A More Excellent Way

Yet fragmentation is not the only possible destiny for evangelicals. What may be needed are more pan-evangelical or pan-Christian contexts where people from multiple tribes can rub shoulders and learn from one another. Evangelicalism needs to recover what some have called the "village green," where the members of different tribes can find common ground. This could involve interdenominational movements and events such as the Lausanne Movement and the Cape Town 2010 Congress, or it could be as small as local churches joining together for a shared VBS. In the early 1990s, churches in my college town held a community-wide concert of prayer, and I was amazed and encouraged to see Presbyterians and Pentecostals, mainliners and evangelicals, high-church and low-church Christians alike, all praying together for our city.

Rather than segregate ourselves in the Big Sort, we could pursue the way of The Breakfast Club. The iconic 1984 John Hughes movie featured five teens spending a Saturday in detention in their school library. The five represent high school archetypes: an athlete, a princess, a brain, a druggie, and a countercultural "basket case." Over the course of the day, they get to know each other, and discover out that each is more complex than the stereotype. They have more in common than they realized. As New York Times film critic A. O. Scott put it, "the great, paradoxical insight of The Breakfast Club is that alienation is the norm, that nerds, jocks, stoners, popular girls and weirdos are all, in their own ways, outsiders."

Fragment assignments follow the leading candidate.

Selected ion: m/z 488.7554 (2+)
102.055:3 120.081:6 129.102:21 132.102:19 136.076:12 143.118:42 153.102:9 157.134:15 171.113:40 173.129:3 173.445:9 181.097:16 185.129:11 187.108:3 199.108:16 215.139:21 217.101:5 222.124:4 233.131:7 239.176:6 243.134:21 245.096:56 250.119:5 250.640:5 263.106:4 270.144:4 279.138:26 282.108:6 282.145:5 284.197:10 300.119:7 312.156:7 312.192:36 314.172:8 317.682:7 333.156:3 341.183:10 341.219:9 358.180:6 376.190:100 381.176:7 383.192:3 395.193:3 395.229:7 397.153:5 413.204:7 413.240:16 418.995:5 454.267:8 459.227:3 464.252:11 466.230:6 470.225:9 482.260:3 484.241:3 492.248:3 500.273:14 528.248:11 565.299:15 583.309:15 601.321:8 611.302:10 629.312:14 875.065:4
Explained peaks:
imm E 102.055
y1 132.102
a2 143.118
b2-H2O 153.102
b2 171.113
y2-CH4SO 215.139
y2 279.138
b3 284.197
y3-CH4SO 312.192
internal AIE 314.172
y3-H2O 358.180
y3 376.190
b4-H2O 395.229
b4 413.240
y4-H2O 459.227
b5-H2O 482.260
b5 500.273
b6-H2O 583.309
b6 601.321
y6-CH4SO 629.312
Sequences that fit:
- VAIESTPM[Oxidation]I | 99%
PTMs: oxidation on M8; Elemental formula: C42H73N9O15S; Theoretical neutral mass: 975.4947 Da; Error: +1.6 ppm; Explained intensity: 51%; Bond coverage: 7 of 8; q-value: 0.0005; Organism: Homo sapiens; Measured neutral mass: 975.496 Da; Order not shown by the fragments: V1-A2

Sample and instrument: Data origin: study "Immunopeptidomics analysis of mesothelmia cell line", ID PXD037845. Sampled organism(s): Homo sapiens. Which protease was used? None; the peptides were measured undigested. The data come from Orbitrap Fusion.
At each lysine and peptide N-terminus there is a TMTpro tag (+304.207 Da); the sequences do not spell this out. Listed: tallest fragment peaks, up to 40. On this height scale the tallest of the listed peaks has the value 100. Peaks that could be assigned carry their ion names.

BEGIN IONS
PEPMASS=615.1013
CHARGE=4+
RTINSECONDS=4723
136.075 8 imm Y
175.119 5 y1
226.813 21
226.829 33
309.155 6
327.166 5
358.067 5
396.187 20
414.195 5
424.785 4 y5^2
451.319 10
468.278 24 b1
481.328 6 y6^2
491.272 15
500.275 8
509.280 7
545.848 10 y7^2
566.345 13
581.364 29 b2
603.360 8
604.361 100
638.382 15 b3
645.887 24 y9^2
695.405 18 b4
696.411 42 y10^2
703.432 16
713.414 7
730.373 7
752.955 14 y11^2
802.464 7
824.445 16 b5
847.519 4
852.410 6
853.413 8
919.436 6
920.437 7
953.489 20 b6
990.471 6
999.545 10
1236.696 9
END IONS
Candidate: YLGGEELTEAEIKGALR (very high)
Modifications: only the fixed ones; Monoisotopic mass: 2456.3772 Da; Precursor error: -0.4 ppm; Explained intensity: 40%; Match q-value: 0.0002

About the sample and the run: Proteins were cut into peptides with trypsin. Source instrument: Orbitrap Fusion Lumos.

Similarly, members of various evangelical subcultures may feel alienated from mainstream Christianity as a whole. But there is space within evangelicalism to hold together the dialectical tension between particularity and commonality. Within a larger 1 Corinthians 12 ecclesiology, we can discover that the different tribes are not enemy combatants, but rather different parts of the same body -- one body, one faith, one Lord Jesus Christ.

It seems to me that if participants from each of the six April 2010 conferences were put together in a high school library for a day, they might reprise the Breakfast Club experience. They might discover that despite their differences and tribal subcultures, they could indeed build relationships based on a common identity in Christ that transcends their subcultural distinctives. And perhaps they would discover that the future of the church is one in which the Reformed Calvinist, the academic theologian, the literary writer, the social activist, the church planter, and the culture maker all join together as interconnected citizens of the kingdom of God.


Al Hsu is an editor at InterVarsity Press, where he acquires and develops books in church and mission, cultural issues, spiritual formation, and global justice issues. He is the author of several books, including The Suburban Christian and Grieving a Suicide. He will be a delegate at the upcoming Cape Town 2010 Lausanne Congress in October. He and his family live in the Chicago suburbs.